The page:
The surprise: Patients’ reports of pain relief more than doubled when they were told the migraine drug was real than when they were told, falsely, that it was a fake, the team reported Wednesday in the journal Science Translational Medicine.
In fact, people reported nearly as much pain relief when they took a placebo that they thought was the real drug as they did when they took the migraine drug while believing it was a fake.
“The more we gave a positive message to the patient, the bigger the placebo effect was,” Kaptchuk said.
He said that effect probably isn’t purely psychological, saying the ritual of taking a medication may trigger some subconscious memory that could leave people feeling better even if they knew they’d taken a fake drug.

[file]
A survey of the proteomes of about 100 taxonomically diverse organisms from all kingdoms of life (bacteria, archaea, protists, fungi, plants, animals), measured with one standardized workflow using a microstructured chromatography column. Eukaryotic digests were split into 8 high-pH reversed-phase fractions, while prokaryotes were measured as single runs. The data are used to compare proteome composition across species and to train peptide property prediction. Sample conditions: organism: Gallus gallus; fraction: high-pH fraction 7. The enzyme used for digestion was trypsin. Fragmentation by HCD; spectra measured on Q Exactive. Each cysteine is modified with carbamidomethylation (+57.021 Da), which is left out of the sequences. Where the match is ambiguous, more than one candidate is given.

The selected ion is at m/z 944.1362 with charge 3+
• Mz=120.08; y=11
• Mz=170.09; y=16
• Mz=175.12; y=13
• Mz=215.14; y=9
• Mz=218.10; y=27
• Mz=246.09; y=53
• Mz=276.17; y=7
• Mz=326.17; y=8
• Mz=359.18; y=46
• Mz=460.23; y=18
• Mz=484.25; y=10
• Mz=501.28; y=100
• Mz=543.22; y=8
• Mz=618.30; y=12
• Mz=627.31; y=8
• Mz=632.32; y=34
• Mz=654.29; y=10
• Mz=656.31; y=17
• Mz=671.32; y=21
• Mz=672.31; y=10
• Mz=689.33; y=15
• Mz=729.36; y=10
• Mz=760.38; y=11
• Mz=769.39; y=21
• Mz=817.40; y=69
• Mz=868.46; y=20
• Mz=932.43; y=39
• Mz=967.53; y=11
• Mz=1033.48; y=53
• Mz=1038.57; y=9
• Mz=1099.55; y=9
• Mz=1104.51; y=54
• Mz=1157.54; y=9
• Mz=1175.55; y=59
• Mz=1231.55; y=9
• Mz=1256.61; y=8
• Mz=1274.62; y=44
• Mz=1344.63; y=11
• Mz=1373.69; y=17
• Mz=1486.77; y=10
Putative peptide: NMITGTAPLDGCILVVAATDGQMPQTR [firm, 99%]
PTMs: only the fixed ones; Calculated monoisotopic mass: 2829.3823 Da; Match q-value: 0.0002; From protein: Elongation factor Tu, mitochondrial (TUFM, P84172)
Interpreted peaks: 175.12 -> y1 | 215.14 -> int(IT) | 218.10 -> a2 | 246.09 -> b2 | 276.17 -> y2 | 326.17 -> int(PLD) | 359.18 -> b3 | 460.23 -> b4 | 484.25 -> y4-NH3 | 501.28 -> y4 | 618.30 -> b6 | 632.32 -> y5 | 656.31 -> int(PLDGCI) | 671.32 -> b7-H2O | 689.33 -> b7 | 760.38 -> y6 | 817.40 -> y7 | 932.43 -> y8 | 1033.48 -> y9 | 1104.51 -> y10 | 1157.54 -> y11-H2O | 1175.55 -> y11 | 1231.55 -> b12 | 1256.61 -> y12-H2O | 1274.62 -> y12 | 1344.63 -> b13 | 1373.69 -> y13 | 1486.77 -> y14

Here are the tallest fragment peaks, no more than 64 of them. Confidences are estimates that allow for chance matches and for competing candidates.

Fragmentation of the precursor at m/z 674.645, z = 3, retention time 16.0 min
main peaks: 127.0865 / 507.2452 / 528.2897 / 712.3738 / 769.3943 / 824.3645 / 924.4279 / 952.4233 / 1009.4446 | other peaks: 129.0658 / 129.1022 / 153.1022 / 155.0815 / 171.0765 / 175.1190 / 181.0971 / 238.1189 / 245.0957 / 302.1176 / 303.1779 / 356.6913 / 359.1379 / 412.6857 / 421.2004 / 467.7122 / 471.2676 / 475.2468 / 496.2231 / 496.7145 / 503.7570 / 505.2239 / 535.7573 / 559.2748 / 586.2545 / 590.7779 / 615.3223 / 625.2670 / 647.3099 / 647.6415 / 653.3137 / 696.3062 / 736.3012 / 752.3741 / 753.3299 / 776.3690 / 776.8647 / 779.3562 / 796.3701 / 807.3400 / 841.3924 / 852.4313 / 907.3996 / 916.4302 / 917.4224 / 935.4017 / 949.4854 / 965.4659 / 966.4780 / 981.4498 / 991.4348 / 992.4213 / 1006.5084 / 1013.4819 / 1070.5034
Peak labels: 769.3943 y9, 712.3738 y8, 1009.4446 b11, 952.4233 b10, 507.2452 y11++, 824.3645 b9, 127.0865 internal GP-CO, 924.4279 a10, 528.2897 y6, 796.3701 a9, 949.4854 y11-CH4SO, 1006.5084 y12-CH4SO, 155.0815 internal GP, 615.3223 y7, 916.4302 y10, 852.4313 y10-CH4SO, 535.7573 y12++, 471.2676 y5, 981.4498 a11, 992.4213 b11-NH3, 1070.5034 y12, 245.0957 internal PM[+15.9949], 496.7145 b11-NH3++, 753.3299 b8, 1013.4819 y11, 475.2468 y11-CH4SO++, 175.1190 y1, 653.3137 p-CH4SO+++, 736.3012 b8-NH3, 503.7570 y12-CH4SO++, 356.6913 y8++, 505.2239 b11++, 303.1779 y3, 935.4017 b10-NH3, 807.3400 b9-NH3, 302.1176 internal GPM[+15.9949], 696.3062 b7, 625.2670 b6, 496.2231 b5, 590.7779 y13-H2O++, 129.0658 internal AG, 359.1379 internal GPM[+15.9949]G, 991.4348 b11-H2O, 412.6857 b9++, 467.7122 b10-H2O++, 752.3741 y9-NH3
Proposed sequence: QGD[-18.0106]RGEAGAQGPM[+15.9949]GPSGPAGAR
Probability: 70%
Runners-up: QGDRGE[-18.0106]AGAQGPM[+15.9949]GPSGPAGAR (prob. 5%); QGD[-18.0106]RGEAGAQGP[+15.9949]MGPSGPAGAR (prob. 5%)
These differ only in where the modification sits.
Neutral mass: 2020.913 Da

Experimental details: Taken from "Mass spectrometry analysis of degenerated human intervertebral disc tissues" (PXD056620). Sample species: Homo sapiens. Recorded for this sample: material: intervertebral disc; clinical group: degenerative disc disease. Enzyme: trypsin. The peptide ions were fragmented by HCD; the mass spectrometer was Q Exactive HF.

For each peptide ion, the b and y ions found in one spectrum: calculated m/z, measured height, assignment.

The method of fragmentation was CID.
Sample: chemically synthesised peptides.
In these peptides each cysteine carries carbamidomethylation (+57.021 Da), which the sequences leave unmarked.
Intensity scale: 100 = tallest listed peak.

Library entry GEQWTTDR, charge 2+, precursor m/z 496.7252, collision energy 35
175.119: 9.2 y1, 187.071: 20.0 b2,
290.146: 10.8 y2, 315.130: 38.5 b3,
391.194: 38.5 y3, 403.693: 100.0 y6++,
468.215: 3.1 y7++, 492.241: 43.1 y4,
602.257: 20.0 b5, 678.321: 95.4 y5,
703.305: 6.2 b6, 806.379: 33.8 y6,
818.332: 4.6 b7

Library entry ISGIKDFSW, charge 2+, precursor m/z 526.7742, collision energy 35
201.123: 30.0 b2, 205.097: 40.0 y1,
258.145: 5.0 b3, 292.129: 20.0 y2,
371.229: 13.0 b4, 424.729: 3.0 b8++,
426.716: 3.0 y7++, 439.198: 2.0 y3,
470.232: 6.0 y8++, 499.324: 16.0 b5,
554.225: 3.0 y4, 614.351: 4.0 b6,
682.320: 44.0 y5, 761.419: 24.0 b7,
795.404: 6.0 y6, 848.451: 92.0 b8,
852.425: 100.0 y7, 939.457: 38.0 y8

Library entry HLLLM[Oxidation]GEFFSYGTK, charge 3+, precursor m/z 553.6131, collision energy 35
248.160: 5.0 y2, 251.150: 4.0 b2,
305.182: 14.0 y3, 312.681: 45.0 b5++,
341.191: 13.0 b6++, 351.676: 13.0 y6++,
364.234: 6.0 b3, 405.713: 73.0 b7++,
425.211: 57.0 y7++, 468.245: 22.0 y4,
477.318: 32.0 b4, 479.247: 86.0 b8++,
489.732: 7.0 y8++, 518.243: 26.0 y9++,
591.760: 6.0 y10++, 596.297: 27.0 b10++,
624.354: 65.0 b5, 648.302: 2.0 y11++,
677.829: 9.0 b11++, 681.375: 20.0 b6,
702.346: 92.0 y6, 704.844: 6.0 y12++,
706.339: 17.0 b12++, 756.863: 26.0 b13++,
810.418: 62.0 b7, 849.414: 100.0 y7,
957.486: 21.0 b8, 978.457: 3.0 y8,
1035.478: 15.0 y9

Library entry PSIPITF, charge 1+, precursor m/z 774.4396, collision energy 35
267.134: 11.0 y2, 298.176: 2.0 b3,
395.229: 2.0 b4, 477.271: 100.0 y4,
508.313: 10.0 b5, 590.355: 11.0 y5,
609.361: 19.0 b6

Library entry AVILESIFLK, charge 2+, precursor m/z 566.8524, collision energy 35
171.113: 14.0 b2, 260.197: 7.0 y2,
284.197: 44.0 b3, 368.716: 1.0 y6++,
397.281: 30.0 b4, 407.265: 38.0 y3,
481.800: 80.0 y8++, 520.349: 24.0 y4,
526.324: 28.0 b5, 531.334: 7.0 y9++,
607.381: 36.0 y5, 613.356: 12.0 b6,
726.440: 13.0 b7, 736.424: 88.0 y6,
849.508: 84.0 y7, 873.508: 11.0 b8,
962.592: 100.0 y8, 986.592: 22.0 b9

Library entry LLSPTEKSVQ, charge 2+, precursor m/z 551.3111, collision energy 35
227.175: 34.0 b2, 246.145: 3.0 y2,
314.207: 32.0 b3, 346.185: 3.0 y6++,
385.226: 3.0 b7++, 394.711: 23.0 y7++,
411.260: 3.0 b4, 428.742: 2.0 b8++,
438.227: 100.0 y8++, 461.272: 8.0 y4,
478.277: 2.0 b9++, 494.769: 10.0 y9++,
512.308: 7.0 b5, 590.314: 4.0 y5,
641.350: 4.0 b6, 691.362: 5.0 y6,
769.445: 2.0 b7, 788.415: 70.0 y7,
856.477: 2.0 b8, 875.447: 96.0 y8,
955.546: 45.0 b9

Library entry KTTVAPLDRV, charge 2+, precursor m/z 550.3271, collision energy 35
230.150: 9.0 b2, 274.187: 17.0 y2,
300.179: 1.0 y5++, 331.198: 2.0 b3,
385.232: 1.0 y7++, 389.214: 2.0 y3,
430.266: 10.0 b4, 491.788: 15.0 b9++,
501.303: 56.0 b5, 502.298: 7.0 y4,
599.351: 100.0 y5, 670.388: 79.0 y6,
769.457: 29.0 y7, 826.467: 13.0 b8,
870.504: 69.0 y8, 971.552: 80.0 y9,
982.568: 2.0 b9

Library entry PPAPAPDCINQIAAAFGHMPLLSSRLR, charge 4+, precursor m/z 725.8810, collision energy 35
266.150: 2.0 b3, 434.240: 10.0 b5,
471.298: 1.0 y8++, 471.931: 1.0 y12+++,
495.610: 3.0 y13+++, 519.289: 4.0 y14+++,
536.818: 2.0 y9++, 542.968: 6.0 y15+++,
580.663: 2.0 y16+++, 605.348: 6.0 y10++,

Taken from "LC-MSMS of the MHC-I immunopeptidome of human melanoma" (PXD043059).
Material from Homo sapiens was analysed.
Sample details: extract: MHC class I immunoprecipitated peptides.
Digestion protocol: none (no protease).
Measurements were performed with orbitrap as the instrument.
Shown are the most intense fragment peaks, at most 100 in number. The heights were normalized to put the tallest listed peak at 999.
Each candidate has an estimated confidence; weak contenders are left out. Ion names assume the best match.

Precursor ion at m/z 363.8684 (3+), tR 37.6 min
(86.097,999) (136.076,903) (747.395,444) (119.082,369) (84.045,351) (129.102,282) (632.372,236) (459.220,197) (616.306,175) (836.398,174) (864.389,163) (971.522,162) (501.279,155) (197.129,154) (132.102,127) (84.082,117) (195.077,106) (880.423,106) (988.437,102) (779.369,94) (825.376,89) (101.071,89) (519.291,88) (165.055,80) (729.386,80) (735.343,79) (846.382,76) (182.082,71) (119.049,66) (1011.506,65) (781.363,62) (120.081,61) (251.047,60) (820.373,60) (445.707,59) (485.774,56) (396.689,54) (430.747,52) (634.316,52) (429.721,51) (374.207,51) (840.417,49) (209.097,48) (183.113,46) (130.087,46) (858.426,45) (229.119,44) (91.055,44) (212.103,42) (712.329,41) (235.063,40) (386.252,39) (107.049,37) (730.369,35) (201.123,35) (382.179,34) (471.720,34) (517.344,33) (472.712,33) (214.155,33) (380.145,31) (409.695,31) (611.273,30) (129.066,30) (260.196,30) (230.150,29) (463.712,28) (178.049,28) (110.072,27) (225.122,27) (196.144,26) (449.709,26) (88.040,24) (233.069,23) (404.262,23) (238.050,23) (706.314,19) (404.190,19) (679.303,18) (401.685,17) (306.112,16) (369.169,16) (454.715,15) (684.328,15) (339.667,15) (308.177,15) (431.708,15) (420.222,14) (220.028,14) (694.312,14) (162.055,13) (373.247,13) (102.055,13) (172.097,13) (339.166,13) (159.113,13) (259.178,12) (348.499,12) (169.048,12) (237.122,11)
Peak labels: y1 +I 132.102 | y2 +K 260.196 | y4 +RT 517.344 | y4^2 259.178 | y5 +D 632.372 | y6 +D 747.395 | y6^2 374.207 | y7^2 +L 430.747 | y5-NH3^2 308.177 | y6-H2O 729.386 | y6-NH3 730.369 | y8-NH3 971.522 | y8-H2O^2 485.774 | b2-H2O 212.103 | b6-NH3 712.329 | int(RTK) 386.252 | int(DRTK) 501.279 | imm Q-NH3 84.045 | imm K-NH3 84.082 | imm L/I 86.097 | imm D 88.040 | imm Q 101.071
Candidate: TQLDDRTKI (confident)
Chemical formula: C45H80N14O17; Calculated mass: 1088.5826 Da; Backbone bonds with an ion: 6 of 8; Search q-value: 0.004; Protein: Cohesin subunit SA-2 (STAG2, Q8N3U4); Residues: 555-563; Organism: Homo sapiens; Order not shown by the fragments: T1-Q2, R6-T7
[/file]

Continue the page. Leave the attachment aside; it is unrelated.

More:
Scientists have long known that some people report noticeable improvements in pain and certain other symptoms when they’re given a placebo, which can be a sugar pill or sham surgery or some other benign intervention. Some studies even have documented that a placebo actually can spark a biological effect.
But scientists don’t know why the placebo effect works or how to harness its potential benefit.
The new research is an interesting attempt to answer some of those questions, at least for one kind of pain, said Dr. Mark Stacy, vice dean for clinical research at Duke University Medical Center, who wasn’t involved with the work. And learning how much of an impact it makes could help design better studies of new drugs, to ensure the phenomenon doesn’t skew the results, he added.
For now, it shows “the power of positive thinking may be helpful in taking care of your migraine,” he said.